HUNDREDS OF COMMENTS: The informally named twin peaks bill will go back to Parliament in August. Organisations representing the banks and savers have already expressed their views on the bill. Picture: THE TIMES
Picture: THE TIMES

PARLIAMENT’s labour worries are far from over, as the National Education Heath and Allied Workers Union at the legislature said it would pursue pay scale grievances at the Commission for Conciliation, Mediation and Arbitration (CCMA) despite ending their strike last week.

The union expressed concern over an apparent lack of promotions in Parliament at senior management level and top management level. In its 2015-2016 annual report, Parliament reported two promotions to the level of senior management and none for top management.

Nehawu on Thursday called an end to its strike in Parliament following discussions with management of Parliament facilitated by the CCMA. Suspended staff were restored and those facing disciplinary processes were given written warnings.

The end of the strike sees the union making various compromises as Parliamentary staff members belonging to the union return to duty at the legislature. The matter of salary deductions, as part of Parliament’s "no work, no pay" policy, remains under discussion.

Nehawu’s Parliamentary chair Sthembiso Tembe told Business Day that the low figures in promotion to senior and top management positions worried the union.

"We want our members at lower levels to be [in] higher positions. There seems to be a ceiling. Most of those taken in there seem to be promoted from outside when people from inside understand how the system works and the challenges it faces," Tembe said.

Tembe said the union would still pursue a number of matters at Parliament with the CCMA, including matters pertaining to security and protection staff who the union says are not being paid consistently with their experience at the legislature.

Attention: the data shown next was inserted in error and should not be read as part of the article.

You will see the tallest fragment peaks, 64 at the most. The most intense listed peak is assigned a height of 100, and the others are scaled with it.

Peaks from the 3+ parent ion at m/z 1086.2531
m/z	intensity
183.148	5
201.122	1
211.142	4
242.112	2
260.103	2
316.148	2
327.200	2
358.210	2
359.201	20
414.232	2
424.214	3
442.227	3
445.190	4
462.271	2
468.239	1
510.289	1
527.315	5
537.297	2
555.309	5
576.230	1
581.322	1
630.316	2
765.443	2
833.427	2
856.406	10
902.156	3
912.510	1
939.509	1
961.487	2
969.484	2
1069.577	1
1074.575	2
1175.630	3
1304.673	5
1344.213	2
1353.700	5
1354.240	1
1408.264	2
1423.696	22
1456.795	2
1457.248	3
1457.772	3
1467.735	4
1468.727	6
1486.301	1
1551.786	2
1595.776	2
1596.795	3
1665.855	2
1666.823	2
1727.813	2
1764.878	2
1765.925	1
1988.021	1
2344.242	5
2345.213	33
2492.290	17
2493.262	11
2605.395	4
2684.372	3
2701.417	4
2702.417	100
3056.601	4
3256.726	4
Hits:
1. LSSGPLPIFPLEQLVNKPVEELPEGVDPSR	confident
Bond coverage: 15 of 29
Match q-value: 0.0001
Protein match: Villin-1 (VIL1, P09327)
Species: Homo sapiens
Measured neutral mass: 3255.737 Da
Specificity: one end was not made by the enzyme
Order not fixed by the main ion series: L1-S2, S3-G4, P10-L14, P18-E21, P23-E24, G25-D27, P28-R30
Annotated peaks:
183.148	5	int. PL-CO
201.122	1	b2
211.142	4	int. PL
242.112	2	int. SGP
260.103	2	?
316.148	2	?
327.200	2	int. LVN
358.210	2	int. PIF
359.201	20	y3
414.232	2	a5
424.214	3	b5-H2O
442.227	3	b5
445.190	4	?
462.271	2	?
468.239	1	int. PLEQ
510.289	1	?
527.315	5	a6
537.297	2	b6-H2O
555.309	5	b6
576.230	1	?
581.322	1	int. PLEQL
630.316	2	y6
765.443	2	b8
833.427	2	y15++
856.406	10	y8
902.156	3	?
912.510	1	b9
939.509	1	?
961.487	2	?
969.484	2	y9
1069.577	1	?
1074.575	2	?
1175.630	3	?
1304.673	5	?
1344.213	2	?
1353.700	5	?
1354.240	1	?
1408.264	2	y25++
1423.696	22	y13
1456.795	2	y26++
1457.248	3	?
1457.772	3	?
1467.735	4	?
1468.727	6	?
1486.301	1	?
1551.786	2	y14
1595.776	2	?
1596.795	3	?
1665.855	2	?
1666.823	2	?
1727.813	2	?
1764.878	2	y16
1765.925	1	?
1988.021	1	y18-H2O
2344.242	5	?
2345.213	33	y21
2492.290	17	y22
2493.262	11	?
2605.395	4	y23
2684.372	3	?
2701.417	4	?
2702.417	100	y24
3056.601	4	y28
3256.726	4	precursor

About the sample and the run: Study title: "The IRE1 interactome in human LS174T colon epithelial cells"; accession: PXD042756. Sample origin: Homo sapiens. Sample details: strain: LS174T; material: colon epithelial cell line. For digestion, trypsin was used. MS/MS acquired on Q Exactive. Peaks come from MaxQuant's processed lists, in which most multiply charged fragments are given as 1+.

"We are pursuing that issue and it is with the CCMA at the moment. The issue was created by the same management. Security and protection officers is a serious issue. They decided to employ security personnel at the highest level," he said.

He said the gap among these staff members was so huge that protection services working in Parliament for years were earning R180,000 annually while newer personnel doing a similar job earned R300,000 annually.

Last week Secretary of Parliament Gengezi Mgidlana said while not all the issues which led to the strike were resolved, a moratorium would be instituted on pay deductions to allow for discussions on how to continue with them and how to reverse those already imposed.

"We are not deducting now and we are still continuing the conversation. The nature of the relationship between the union and Parliament means there will always be issues on the table but that does not mean that things should be allowed to collapse," said Mgidlana.

Nehawu deputy secretary Zola Saphetha and Mgidlana will monitor the implementation of the agreements between the union and Parliament. The Western Cape provincial branch of Nehawu and management of Parliament, excluding Mgidlana, will provide progress reports to the presiding officers.